The muscle relaxants included in this chapter are used in the management of musculoskeletal and neuromuscular disorders. There are 2 main types:
• centrally acting relaxants — these generally have a selective action on the CNS and are principally used for relieving painful muscle spasms or spasticity occurring in musculoskeletal and neuromuscular disorders. Their mechanism of action may be due to their CNS-depressant activity. Baclofen and tizanidine are two examples.
• directly acting relaxants — dantrolene is a drug that has a direct action on skeletal muscle and is used for the relief of spasticity associated with a variety of conditions.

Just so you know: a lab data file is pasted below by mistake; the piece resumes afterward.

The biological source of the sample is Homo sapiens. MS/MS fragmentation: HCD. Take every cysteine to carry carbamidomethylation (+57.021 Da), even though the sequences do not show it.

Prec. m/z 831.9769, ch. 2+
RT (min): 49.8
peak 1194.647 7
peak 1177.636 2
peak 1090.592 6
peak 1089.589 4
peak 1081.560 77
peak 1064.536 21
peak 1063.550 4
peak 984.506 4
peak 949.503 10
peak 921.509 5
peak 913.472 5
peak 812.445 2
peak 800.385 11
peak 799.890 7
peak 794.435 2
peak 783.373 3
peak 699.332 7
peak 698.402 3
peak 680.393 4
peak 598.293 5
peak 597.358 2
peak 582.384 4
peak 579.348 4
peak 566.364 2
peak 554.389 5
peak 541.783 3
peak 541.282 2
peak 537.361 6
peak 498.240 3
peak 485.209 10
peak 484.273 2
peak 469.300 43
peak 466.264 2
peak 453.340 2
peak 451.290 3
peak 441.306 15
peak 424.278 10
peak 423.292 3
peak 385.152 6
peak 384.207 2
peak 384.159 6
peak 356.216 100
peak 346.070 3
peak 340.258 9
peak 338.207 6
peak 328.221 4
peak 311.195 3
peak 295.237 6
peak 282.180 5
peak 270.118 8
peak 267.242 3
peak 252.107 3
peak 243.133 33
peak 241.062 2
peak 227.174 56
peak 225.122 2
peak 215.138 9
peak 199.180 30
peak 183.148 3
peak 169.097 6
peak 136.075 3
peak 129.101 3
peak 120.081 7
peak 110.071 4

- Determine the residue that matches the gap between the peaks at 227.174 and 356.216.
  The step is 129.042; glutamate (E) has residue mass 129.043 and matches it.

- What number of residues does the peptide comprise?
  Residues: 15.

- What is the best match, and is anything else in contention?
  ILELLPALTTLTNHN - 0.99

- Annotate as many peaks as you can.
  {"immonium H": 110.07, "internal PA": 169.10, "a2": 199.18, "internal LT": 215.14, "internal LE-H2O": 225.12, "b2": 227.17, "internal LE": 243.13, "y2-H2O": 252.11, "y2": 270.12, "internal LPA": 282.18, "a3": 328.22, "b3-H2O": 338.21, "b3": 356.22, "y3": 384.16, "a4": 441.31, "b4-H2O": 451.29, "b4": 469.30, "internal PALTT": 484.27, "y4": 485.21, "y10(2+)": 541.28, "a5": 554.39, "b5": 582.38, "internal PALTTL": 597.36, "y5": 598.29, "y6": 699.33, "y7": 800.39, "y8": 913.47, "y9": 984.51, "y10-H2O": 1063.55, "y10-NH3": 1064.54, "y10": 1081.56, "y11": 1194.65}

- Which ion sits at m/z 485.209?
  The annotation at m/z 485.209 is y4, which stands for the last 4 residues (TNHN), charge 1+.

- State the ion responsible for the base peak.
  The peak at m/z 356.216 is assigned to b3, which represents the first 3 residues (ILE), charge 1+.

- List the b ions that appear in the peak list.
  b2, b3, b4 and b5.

Also included in this chapter are botulinum toxins A and B, which inhibit the release of acetylcholine at the motor nerve terminals.
Some benzodiazepines are also used in the treatment of muscle spasms; further details may be found under Diazepam.
Other drugs that block transmission at the neuromuscular junction and are used as adjuncts to general anaesthesia are discussed in the chapter on Neuromuscular Blockers.
Drugs used to relax smooth muscle include the various antispasmodics used for their antimuscarinic or direct smooth-muscle relaxant effects in the management of gastrointestinal disorders, as well as some other drugs such as papaverine.